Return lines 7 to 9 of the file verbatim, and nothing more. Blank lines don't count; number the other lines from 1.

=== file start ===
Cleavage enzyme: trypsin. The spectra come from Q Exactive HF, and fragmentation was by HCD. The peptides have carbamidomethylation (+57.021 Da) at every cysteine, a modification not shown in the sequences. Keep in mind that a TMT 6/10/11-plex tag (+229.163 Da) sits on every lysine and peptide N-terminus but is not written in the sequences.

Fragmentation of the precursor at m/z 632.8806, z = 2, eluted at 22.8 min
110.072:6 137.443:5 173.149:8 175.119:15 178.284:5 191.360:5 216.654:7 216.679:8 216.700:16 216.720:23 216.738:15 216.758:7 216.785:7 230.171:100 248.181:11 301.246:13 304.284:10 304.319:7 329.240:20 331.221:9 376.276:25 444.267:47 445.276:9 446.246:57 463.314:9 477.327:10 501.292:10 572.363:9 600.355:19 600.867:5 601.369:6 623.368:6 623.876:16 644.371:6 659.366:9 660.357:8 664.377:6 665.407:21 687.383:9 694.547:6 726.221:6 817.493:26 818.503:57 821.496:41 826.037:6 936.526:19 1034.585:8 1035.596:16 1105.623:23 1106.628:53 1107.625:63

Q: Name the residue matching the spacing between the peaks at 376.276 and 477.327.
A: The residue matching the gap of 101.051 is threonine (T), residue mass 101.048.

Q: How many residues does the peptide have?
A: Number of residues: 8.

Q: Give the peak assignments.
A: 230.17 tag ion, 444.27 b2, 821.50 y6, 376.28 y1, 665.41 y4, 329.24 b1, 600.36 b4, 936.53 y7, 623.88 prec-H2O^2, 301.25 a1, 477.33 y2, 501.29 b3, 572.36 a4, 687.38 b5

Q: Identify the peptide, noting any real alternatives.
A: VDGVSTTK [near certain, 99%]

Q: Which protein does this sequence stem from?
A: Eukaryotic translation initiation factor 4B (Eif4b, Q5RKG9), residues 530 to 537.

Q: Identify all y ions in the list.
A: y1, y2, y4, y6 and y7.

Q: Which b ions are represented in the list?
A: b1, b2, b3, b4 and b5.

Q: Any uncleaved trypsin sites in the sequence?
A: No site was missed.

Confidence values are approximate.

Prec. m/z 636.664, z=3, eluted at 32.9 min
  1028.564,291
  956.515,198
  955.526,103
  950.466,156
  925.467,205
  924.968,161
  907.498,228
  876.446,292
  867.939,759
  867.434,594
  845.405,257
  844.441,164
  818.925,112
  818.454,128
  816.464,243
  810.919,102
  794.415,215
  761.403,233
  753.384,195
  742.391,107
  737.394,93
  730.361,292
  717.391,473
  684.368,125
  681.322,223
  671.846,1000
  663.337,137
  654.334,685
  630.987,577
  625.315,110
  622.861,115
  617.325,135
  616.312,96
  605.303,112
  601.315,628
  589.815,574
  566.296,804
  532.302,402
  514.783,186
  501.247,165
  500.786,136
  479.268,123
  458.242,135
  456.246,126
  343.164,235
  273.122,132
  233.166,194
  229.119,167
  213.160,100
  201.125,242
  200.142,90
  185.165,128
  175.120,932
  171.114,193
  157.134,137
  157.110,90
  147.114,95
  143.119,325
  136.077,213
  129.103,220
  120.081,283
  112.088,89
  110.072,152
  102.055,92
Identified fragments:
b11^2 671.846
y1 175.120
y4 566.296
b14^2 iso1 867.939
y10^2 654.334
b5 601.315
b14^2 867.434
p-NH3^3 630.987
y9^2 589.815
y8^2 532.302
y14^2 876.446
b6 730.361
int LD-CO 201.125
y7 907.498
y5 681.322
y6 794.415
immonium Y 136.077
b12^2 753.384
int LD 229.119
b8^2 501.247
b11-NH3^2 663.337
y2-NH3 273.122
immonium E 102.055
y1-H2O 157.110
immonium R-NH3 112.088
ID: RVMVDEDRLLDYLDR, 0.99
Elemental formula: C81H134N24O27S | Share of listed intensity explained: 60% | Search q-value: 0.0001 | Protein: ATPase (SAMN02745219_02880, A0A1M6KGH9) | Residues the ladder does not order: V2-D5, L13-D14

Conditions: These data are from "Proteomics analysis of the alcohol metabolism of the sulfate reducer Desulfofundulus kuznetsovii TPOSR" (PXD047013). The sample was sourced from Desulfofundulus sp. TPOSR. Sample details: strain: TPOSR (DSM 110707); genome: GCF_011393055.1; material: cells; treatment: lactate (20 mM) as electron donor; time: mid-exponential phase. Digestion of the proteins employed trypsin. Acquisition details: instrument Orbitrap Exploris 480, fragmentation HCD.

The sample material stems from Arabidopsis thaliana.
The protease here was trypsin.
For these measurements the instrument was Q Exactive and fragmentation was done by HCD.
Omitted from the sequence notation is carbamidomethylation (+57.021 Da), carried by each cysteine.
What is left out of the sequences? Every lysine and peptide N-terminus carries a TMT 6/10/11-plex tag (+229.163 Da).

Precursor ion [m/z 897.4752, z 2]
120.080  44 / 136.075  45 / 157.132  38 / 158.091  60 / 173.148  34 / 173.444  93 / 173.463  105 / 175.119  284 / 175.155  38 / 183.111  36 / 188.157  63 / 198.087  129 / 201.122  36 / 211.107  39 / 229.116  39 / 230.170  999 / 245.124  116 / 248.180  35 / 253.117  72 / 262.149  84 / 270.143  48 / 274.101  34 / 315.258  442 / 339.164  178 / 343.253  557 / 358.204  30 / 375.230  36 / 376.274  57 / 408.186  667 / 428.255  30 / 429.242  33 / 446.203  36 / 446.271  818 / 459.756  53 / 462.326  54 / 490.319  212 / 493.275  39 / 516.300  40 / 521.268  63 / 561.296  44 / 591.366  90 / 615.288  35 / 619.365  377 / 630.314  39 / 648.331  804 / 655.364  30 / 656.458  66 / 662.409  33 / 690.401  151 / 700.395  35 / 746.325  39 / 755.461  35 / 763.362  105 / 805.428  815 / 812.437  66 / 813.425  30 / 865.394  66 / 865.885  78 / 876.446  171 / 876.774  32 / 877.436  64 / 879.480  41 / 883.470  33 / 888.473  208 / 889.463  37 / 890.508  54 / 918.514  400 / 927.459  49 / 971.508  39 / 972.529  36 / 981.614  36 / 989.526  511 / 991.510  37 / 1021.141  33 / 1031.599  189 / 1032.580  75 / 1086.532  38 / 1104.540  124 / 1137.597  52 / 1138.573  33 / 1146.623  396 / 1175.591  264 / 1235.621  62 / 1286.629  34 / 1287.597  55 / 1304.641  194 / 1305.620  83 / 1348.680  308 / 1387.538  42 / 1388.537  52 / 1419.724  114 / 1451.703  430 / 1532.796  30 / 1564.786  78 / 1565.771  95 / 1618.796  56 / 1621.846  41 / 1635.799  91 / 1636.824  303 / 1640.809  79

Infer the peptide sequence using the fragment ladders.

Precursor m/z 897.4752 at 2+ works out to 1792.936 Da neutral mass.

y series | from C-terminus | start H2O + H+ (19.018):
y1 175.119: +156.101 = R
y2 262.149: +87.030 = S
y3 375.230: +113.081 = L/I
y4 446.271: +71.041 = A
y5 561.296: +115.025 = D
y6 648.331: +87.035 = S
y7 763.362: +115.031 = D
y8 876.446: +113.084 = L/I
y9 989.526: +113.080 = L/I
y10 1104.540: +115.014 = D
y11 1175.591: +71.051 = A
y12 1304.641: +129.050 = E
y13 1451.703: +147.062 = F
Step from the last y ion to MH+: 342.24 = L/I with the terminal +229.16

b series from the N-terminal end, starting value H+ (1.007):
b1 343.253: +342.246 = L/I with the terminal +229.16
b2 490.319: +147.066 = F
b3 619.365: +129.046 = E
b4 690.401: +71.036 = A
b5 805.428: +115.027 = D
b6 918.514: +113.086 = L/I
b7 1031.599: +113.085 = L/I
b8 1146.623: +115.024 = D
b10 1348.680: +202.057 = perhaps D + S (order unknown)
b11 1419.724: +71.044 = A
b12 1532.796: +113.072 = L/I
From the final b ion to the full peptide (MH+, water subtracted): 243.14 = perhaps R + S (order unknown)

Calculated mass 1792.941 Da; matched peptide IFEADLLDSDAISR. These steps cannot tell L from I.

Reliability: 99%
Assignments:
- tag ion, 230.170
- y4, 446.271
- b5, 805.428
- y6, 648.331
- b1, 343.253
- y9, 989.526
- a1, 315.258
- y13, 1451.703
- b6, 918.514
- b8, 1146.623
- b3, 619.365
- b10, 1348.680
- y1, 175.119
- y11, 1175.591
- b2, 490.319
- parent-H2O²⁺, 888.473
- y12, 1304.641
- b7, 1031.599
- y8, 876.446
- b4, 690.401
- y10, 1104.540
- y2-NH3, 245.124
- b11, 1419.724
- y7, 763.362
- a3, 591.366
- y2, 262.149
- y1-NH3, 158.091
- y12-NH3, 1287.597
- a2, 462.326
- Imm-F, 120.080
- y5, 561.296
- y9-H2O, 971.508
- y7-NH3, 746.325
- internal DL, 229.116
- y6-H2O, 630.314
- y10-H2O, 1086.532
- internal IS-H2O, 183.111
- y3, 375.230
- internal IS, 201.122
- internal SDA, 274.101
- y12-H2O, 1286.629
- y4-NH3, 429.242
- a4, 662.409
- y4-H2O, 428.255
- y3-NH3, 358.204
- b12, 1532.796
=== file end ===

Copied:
A: Number of residues: 8.

Q: Give the peak assignments.
A: 230.17 tag ion, 444.27 b2, 821.50 y6, 376.28 y1, 665.41 y4, 329.24 b1, 600.36 b4, 936.53 y7, 623.88 prec-H2O^2, 301.25 a1, 477.33 y2, 501.29 b3, 572.36 a4, 687.38 b5